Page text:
Author Topic: Yearning for God  (Read 2331 times)

silentgreen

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Yearning for God
« on: April 11, 2010, 10:46:54 AM »
The core message of Bhagavan is to find "Who am I?" through Self-Enquiry and this is illustrated by the death experience of Bhagavan.

Similarly, the core message of Sri Ramakrishna is Yearning for God which is illustrated by his own intense yearning in his early life.

- Describing the days he passed in intense yearning for God, the Master said: "As I was perfectly unmindful of cleaning the body at that time, the hairs grew long and got matted of themselves, being smeared with dirt and dust. When I used to sit in meditation, the body used to become stiff and motionless like a stock through intense concentration of mind, and birds, taking it to be an inert substance, came freely, perched on the head, and pecked into the matted hair in search of food. Sometimes I used to feel so intensely the pangs of separation from God, that in great bitterness I rubbed my face on the earth; often it used to get lacerated and bleed. And in meditation, prayer and other devotional practices, the days used to fly away so quickly that I was not conscious of it. At dusk, when the approach of night was announced by the ringing of bells and the blowing of conches from the temple, I used to be reminded that the day had passed and the night had set in. With this consciousness a frenzy of despair would seize my soul, and I would throw myself on the ground and rub my face to it, crying loudly, "Mother, a day has passed; still Thou hast not appeared before me!" A gnawing anguish used to torment my soul, and those who saw me like that, writhing in agony, thought that I was suffering from colic pain".

- I used to pray to the Divine Mother in this way: "O Mother Who art the embodiment of bliss, Thou must reveal Thyself to me." And sometimes I would pray: "O Lord of the meek! O Lord of the humble! Am I outside Thy universe? I have neither knowledge, nor devotion, nor merit of austerities. I know nothing. O Lord, in Thy infinite mercy Thou must vouchsafe Thy vision to me."

- "O Mother Divine! I want no honour from men, I want no pleasures of the flesh, only let my soul flow into Thee as the permanent confluence of the Ganges and the Jamuna. Mother, I am without Bhakti, without Yoga, I am poor and friendless, and I want no one's praise; only let my mind dwell always at Thy lotus feet."

- "O Mother, I am the Yantra (the instrument), Thou art the Yantri (the mover); I am the room, Thou art the tenant; I am the sheath, Thou art the sword; I am the chariot, Thou art the charioteer. I do as Thou makest me do; I speak as Thou makest me speak; I behave as Thou within me behavest; not "I", not "I", but "Thou".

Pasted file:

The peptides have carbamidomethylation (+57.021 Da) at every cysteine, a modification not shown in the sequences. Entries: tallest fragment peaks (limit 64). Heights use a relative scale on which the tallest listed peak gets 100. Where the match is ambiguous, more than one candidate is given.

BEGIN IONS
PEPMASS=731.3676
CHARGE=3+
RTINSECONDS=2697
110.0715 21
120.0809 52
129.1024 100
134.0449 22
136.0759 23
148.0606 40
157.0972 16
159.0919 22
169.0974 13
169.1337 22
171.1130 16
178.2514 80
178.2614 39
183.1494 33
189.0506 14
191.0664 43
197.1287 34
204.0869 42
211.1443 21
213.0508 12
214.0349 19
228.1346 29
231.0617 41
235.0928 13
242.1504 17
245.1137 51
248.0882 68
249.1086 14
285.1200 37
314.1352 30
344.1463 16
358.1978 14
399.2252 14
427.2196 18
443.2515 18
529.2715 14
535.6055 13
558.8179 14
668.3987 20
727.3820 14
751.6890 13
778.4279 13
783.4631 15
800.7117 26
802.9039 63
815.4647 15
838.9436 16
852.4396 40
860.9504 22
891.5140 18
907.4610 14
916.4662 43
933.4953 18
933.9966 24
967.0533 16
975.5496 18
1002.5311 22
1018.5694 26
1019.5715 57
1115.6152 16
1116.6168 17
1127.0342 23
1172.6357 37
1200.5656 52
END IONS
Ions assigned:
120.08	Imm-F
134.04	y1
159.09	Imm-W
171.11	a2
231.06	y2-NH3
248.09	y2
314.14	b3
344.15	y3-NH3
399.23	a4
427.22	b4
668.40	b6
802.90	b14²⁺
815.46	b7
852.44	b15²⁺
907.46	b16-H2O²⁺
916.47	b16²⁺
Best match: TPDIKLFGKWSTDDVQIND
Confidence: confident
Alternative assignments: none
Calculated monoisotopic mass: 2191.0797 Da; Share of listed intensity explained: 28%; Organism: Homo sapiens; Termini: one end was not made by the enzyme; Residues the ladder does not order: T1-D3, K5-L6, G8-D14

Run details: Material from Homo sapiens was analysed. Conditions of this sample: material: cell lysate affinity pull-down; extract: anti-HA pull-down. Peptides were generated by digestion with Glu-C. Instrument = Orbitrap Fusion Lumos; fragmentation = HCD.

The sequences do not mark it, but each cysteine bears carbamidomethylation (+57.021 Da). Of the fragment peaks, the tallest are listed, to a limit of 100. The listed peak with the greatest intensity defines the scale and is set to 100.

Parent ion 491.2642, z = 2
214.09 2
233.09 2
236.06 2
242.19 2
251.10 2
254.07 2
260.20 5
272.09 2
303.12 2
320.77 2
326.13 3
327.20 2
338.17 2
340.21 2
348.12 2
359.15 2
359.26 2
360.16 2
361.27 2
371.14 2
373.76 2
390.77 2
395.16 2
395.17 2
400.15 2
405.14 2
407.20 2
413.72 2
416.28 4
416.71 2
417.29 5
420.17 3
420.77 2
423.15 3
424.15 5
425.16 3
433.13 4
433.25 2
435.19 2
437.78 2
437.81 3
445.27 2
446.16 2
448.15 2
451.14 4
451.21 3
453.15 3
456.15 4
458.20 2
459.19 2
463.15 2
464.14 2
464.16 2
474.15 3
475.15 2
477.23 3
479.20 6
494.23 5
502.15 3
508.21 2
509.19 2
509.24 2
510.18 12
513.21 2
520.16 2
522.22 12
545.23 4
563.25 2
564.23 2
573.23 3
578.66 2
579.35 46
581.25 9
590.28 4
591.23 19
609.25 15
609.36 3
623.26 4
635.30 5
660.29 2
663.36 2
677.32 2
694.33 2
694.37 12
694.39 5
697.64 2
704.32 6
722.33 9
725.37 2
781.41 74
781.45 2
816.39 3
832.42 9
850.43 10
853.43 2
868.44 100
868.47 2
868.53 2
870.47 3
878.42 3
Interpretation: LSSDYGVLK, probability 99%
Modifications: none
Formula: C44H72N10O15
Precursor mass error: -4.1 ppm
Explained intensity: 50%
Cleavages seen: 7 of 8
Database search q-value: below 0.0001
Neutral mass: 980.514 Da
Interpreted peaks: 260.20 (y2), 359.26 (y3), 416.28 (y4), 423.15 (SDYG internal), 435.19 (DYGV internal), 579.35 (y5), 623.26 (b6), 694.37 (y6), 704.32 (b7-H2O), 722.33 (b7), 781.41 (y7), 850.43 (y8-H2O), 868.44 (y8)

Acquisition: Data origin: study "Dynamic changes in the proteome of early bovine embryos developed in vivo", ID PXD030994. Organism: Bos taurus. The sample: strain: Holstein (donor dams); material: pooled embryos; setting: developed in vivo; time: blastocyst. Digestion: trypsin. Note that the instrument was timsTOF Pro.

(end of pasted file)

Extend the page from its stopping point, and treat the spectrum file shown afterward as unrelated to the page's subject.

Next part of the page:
- We heard from the Master that after the regular service was completed he would continue his worship of Her by singing devotional songs of Ramprasad and other mystics. His heart filled with emotion as he sang those songs with exuberant devotion. He thought: "Ramprasad and other devotees had the vision of the Divine Mother. One can definitely see Her. Why can't I?" He would often proclaim piteously: "Mother, You showed yourself to Ramprasad. Why don't you show yourself to me? I don't want wealth, friends and family, or objects of enjoyment. Please reveal yourself to me."

- As the days went by, the Master's love and longing continued to increase. Because of his uninterrupted current of thought towards the Divine Mother, some external signs manifested in his body. His appetite and need for sleep diminished. As blood flowed continually to his chest and head, his chest turned crimson and his eyes were often drenched with tears. He constantly and intensely desired to see the Divine Mother, and repeatedly asked himself, "What shall I do? How can I see Her?".

- We heard from the Master that one day at that time he was singing to the Divine Mother and praying and crying bitterly. He implored piteously, "Mother, I have been praying to You so long! Why don't you listen to me? You showed yourself to Ramprasad. Why don't you show yourself to me?"
The Master described what happened then" "There was an unbearable pain in my heart because I could not have a vision of Mother. Just as a man wrings out a towel with all his strength to get the water out of it, so I felt my heart was being wrung out. I began to think I shall never see Mother. I was dying of despair. In my agony I asked myself" "What's the use of living this life?"...